The Scottish Aviation Pioneer was a Short Take-Off and Landing military transport, casualty evacuation and communications aircraft that was designed against Specification A.4/45. Full span slots and large area-increasing Fowler flaps allowed exceptional take-off and landing performance to be achieved.
The first prototype (G-31-1 / VL515) flew for the first time on 5th November 1947, being initially powered by a 240 hp Gipsy Queen 34 engine and known as the Prestwick Pioneer.
In this form, the Prestwick Pioneer proved to be rather under-powered and the design was therefore revised, with the two prototypes (VL515 and VL516) being fitted with Alvis Leonides engines and receiving civil registrations (G-AKBF and G-ANAZ).
The fifth Pioneer G-ANRG (later XH469) in civil markings for the 1954 Farnborough Air Show.
The type was taken into RAF service as the Pioneer CC.1 with a 520 hp Alvis Leonides engine. The company designation for the production aircraft was initially Pioneer II but this later reverted to Pioneer 1 to avoid confusion with the Twin Pioneer.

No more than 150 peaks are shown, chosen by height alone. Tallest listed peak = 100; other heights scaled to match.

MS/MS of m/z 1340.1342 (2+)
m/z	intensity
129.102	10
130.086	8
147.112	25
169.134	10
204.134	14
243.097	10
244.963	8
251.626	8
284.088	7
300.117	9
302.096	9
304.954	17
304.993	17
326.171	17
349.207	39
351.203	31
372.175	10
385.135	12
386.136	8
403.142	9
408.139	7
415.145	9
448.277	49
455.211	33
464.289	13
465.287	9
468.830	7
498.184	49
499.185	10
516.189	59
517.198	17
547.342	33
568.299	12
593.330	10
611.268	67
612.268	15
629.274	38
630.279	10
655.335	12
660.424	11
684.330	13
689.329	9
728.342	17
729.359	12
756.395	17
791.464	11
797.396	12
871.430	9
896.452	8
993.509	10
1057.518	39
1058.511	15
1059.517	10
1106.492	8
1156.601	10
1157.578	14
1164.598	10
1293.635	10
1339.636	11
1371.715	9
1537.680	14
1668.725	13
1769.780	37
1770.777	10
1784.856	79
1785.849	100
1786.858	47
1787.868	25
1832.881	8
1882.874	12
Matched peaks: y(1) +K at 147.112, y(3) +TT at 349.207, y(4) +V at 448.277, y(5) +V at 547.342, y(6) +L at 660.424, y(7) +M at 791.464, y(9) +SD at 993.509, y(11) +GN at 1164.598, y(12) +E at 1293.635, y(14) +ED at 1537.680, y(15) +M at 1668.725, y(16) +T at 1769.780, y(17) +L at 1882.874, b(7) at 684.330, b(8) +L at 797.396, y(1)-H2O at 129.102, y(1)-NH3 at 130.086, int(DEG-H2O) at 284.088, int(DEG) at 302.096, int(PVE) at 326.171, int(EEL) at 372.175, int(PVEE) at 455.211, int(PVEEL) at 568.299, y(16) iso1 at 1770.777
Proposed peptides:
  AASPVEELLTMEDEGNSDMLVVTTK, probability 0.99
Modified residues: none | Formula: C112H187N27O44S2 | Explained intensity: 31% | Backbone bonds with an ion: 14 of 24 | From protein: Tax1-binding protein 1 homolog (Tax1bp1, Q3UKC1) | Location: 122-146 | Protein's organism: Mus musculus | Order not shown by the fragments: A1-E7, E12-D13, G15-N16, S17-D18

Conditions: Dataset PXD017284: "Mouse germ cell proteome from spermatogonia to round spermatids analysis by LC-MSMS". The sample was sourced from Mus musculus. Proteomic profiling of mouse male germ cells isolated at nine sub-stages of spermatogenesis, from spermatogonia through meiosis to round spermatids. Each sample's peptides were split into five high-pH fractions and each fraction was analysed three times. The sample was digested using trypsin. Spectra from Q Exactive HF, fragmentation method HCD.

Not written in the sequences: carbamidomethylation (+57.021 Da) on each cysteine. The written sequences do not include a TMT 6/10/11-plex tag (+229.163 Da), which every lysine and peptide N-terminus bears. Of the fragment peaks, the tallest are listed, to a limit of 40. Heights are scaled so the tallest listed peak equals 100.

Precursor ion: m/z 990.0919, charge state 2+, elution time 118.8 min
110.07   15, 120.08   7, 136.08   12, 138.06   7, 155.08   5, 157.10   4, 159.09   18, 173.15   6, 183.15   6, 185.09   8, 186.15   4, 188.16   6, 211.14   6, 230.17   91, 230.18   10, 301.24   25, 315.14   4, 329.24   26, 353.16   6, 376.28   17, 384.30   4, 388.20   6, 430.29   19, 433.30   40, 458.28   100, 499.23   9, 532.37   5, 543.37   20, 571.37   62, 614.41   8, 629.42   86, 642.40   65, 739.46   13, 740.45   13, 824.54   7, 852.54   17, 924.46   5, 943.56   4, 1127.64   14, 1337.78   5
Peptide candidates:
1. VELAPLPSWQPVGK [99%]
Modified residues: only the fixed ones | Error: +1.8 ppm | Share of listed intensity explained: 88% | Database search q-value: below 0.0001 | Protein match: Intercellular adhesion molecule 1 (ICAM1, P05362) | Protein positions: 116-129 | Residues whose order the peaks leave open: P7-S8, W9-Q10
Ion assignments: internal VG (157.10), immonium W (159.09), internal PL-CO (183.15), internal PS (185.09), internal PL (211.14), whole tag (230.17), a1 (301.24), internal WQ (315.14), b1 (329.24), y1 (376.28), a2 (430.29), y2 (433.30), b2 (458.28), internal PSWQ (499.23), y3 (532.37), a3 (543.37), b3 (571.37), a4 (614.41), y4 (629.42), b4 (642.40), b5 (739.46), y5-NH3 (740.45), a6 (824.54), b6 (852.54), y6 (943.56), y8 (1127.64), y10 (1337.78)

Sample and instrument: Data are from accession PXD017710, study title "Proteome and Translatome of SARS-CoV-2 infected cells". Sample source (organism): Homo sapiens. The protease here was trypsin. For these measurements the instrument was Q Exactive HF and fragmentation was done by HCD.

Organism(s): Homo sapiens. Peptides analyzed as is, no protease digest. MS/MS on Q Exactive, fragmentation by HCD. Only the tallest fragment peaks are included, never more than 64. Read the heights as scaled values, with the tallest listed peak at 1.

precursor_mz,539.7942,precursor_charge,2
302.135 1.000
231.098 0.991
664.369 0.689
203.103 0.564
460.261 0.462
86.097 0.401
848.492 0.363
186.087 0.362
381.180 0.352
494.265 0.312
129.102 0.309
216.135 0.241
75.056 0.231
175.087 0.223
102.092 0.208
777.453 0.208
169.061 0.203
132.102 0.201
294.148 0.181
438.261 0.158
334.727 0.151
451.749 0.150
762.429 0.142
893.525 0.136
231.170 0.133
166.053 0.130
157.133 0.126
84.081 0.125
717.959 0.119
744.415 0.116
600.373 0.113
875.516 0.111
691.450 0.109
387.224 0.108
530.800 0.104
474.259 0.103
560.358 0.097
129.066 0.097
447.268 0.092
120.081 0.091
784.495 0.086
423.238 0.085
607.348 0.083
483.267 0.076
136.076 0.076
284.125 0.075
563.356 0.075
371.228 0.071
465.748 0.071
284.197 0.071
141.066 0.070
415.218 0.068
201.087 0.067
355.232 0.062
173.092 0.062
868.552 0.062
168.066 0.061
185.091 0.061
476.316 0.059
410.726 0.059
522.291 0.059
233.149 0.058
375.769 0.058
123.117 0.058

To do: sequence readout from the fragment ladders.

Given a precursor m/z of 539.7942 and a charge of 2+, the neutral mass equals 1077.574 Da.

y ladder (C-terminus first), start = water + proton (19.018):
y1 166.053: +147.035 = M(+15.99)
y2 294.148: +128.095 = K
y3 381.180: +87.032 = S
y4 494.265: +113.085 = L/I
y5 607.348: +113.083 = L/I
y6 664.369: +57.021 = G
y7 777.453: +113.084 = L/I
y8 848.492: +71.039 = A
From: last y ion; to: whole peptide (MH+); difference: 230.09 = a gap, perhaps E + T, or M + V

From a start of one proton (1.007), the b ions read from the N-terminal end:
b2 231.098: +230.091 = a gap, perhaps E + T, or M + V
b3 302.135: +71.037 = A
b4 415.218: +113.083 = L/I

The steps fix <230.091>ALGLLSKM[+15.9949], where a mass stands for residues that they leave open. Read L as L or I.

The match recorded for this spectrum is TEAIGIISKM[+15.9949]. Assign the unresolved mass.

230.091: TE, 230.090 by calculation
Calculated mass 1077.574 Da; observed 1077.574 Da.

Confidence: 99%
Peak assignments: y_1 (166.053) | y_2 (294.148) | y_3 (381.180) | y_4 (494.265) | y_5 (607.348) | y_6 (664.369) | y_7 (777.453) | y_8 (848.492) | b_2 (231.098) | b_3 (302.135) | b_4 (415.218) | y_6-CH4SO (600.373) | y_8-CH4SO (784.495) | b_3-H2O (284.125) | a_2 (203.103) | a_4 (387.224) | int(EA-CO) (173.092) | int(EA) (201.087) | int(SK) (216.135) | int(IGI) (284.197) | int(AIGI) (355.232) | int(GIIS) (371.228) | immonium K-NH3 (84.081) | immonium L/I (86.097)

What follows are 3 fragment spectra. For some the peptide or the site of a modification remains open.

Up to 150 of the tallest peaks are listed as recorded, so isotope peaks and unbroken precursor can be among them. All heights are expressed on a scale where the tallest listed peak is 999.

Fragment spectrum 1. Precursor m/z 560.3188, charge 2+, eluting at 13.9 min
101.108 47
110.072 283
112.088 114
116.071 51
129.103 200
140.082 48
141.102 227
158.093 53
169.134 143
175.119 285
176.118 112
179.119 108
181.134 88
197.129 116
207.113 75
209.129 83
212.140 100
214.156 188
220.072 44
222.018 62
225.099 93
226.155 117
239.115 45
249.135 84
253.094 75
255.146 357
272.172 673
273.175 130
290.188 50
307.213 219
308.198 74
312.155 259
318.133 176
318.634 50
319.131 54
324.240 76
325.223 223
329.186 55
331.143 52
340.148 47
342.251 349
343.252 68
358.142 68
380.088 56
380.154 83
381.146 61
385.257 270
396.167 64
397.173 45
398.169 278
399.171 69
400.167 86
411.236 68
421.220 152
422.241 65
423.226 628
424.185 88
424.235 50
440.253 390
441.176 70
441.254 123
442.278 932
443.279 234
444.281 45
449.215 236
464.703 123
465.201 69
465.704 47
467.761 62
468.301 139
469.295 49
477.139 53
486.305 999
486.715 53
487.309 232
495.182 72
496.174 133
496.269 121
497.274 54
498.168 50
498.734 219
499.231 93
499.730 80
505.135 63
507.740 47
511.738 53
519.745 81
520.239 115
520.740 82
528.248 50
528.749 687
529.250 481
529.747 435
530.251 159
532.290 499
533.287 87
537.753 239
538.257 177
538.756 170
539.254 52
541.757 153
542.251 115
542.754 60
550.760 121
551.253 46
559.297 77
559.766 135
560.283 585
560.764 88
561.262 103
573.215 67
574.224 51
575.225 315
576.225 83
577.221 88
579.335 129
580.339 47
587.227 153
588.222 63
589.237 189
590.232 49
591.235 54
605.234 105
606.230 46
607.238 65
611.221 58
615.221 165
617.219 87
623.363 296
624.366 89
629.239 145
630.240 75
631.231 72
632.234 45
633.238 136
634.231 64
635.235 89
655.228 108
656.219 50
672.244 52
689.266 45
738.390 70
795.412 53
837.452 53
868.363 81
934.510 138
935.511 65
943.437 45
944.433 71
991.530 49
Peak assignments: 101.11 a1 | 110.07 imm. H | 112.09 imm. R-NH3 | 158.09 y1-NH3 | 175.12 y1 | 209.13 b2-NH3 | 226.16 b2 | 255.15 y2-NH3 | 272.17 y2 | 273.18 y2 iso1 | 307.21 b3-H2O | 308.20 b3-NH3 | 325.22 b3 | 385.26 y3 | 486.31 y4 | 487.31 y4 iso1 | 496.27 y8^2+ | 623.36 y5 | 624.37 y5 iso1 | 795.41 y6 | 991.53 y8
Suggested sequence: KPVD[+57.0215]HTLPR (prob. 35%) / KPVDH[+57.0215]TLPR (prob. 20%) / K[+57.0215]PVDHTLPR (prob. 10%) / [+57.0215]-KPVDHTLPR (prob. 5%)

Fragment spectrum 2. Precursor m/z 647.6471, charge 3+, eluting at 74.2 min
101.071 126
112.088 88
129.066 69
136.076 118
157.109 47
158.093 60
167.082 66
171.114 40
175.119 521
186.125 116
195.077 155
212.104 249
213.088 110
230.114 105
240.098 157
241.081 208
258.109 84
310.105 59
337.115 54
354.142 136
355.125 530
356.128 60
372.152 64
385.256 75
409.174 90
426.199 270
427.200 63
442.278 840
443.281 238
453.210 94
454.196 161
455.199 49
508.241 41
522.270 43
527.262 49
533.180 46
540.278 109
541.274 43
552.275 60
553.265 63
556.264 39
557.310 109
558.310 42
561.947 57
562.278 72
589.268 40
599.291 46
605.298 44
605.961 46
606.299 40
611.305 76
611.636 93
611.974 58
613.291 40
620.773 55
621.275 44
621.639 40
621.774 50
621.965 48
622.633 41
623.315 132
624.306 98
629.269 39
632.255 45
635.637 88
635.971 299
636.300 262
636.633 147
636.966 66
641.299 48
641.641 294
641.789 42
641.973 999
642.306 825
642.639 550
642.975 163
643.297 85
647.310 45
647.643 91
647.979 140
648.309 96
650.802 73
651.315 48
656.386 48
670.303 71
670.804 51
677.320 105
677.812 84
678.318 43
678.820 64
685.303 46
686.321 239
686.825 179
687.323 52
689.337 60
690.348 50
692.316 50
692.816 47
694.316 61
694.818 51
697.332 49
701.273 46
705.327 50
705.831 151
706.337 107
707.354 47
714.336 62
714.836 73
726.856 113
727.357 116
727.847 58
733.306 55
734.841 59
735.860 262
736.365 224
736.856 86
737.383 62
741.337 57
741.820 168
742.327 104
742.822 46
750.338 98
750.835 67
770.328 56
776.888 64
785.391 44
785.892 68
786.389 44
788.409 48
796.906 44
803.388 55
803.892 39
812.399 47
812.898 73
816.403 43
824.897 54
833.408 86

Deliveries to the RAF commenced in August 1953 and the type remained in service until 1969.
RAF Scottish Aviation Pioneer landing on a typical improvised strip in Malaya.
The type proved its ability to operate out of extremely short strips in hostile terrain and high temperatures whilst serving with the RAF in Malaya and Borneo. Strips as short as 160 yards were used operationally, and Scottish Aviation claimed a 33 mph landing speed and a minimum landing run of only 26 yards for the Gipsy Queen-powered prototype!